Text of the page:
Endpoint Detection and Response (EDR) is a cybersecurity solution designed to identify and respond to advanced threats on individual devices or endpoints.

more security iconDetection: EDR solutions continuously monitor and collect data from endpoints to identify abnormal or suspicious behaviour. This can include activities such as unusual file access patterns, unauthorized system changes, or abnormal network traffic.

response iconResponse: Once a potential threat is detected, EDR tools provide a set of response actions to contain, investigate, and mitigate the impact of the threat. Responses may include isolating the affected endpoint from the network, quarantining malicious files, or initiating further investigation.

Simplified manage circle iconForensics: EDR solutions often include forensic capabilities, allowing security teams to analyze the details of an incident after it has occurred. This helps understand the attack vector, identify vulnerabilities, and implement measures to prevent future incidents.

security iconThreat Intelligence Integration: Many EDR solutions leverage threat intelligence feeds to enhance their detection capabilities. By integrating with external threat intelligence sources, EDR tools can identify known malicious behaviour patterns and respond accordingly.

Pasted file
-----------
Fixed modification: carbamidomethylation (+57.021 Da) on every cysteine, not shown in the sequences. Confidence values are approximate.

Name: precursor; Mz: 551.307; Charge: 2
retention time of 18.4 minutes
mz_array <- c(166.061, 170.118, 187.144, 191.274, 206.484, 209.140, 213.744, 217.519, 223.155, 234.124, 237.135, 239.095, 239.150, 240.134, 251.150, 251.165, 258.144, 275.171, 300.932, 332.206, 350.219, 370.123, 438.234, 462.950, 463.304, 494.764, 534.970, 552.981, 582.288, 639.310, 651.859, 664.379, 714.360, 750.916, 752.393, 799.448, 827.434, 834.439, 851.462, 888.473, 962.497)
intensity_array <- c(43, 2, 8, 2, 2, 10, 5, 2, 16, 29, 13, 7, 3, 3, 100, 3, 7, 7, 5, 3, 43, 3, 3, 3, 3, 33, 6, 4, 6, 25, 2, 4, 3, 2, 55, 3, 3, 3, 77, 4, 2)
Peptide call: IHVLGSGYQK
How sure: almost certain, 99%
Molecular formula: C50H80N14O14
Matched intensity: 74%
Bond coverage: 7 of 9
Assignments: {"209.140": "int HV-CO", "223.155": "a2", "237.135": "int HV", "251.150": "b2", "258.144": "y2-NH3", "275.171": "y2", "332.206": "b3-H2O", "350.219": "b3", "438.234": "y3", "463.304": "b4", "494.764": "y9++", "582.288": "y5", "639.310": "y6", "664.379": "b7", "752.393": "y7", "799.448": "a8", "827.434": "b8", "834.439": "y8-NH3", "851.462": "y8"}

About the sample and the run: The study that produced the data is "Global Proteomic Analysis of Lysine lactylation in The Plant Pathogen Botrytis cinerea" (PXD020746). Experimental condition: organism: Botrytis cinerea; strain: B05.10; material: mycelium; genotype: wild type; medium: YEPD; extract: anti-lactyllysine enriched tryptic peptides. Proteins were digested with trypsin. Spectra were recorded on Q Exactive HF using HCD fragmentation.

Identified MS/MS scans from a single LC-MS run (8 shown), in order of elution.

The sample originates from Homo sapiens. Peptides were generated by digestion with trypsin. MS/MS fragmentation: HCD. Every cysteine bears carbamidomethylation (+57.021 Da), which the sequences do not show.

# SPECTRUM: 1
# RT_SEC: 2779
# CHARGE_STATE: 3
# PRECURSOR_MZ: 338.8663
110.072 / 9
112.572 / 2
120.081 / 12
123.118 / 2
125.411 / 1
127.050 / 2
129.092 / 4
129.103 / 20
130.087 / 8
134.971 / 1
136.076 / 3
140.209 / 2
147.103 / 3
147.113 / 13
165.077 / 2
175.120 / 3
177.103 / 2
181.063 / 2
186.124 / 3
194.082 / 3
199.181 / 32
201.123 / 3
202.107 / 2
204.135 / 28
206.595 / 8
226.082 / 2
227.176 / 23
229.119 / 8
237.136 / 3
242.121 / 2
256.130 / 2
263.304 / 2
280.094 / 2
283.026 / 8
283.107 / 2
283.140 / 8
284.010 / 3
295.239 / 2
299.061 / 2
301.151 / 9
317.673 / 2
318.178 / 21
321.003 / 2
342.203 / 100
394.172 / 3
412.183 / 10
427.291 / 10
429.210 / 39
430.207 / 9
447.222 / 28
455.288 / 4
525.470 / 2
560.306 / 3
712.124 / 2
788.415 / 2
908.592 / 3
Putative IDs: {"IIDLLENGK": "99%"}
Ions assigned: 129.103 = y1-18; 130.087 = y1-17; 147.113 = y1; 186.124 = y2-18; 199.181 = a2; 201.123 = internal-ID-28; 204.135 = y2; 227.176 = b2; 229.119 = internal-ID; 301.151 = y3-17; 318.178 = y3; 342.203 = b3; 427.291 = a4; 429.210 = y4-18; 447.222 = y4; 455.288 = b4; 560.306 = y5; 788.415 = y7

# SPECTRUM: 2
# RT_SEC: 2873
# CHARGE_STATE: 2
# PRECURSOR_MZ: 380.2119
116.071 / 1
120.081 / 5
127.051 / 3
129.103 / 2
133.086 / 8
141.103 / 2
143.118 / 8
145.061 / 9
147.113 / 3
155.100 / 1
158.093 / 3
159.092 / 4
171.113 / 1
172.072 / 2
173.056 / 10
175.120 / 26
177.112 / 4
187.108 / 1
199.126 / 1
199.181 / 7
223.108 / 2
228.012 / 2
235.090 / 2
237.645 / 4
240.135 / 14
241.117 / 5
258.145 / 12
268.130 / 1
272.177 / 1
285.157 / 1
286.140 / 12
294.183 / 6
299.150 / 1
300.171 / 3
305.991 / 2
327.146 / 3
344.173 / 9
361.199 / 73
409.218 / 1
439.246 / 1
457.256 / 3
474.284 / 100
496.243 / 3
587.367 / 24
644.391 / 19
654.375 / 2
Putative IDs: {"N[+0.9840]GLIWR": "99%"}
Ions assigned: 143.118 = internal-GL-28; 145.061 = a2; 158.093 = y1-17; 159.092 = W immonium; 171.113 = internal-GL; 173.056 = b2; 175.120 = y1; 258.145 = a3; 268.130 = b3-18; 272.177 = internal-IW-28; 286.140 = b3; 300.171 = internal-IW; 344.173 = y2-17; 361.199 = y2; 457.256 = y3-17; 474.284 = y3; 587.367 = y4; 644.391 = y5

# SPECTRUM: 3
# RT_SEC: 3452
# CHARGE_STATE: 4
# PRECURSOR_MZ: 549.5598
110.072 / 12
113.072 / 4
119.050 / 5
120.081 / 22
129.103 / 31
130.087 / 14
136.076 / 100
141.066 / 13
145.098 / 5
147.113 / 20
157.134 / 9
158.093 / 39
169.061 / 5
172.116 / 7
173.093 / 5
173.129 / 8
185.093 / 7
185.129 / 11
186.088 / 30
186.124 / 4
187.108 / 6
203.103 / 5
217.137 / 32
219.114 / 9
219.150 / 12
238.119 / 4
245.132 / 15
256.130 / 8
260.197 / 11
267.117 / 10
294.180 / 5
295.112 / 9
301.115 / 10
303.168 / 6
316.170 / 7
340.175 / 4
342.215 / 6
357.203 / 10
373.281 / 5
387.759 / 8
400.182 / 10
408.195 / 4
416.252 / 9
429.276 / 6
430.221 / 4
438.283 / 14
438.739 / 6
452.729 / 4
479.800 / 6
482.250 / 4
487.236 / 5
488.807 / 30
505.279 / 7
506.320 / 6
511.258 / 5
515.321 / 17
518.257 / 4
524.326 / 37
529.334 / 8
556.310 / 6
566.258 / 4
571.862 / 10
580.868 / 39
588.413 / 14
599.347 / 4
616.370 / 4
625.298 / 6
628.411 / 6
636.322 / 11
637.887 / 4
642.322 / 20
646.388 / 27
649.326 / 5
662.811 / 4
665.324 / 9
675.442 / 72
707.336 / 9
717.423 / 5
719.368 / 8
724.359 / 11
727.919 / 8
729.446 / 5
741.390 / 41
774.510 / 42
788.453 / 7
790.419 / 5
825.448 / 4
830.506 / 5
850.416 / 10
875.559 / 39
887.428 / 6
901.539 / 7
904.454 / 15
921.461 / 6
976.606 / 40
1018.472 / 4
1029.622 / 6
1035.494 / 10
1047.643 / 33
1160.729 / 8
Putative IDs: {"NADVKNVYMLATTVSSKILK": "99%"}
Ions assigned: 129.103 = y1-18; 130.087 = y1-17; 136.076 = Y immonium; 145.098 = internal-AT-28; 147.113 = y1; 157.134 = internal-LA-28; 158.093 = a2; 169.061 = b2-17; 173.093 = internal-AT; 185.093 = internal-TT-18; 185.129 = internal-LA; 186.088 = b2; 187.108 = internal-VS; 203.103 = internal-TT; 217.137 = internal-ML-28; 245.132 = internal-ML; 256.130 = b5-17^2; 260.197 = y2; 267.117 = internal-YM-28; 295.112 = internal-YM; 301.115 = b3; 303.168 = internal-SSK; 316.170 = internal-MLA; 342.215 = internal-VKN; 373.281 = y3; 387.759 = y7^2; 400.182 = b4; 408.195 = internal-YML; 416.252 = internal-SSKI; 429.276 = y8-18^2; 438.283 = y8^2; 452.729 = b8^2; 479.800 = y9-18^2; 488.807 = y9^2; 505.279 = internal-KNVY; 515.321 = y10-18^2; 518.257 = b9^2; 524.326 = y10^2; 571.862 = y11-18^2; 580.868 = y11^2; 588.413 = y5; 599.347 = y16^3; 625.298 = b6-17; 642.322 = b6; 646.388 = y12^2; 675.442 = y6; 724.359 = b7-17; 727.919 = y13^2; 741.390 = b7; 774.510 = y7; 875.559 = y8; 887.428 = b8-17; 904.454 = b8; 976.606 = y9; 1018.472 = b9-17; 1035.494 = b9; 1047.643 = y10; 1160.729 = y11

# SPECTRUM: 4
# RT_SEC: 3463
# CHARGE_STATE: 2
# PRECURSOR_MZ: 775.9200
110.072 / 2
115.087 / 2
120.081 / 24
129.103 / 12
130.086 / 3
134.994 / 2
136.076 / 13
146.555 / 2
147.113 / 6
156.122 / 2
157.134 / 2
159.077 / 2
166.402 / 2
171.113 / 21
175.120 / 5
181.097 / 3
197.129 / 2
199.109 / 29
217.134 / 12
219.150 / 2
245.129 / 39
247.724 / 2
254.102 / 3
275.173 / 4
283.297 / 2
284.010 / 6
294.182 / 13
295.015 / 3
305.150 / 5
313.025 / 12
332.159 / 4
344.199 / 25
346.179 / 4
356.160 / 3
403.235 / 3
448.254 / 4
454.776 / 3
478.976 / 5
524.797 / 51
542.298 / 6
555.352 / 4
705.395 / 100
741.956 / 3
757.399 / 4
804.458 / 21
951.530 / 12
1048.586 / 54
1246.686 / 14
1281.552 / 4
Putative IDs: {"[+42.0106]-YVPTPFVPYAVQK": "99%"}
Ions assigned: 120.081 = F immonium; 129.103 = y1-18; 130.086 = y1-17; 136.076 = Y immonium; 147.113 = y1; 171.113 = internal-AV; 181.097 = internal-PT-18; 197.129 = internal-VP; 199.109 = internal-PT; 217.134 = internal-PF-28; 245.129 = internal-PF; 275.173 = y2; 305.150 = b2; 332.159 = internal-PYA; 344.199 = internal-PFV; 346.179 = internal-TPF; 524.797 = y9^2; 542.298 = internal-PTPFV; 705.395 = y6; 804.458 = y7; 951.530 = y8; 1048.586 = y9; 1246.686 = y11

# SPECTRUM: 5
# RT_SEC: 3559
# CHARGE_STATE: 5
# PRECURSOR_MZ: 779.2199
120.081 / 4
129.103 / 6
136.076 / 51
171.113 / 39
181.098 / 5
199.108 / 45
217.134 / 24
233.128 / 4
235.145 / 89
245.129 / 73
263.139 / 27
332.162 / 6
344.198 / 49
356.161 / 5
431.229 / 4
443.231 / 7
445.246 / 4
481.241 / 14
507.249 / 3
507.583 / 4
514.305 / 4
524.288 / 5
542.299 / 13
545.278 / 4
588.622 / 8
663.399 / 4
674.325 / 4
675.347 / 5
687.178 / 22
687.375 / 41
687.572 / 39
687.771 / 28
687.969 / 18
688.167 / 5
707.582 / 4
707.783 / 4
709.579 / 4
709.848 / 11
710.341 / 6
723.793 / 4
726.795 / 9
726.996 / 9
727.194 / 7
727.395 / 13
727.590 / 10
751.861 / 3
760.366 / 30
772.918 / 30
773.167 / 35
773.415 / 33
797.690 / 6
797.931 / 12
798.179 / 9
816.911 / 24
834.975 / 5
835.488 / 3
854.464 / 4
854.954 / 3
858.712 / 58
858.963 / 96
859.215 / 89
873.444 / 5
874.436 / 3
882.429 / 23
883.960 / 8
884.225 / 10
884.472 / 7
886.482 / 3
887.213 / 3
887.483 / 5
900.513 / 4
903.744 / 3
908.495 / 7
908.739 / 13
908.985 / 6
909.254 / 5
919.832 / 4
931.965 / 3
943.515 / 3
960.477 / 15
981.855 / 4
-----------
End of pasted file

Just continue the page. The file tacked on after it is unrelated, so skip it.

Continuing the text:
Simplified manage iconReal-time Monitoring: EDR solutions provide real-time monitoring of endpoint activities, allowing security teams to respond quickly to emerging threats. This is crucial for minimizing the dwell time of attackers on a network.



In summary, Endpoint Detection and Response is a crucial component of modern cybersecurity strategies, allowing organisations to detect and respond to advanced threats targeting individual devices within their network. It plays a vital role in enhancing overall security posture by reducing the impact of security incidents and preventing the spread of threats across the network.

What is Lateral Movement?

Lateral movement refers to the techniques that a cyber attacker uses, after gaining initial access, to move deeper into a network in search of sensitive data and other high-value assets. After entering the network, the attacker maintains ongoing access by moving through the compromised environment and obtaining increased privileges using various tools.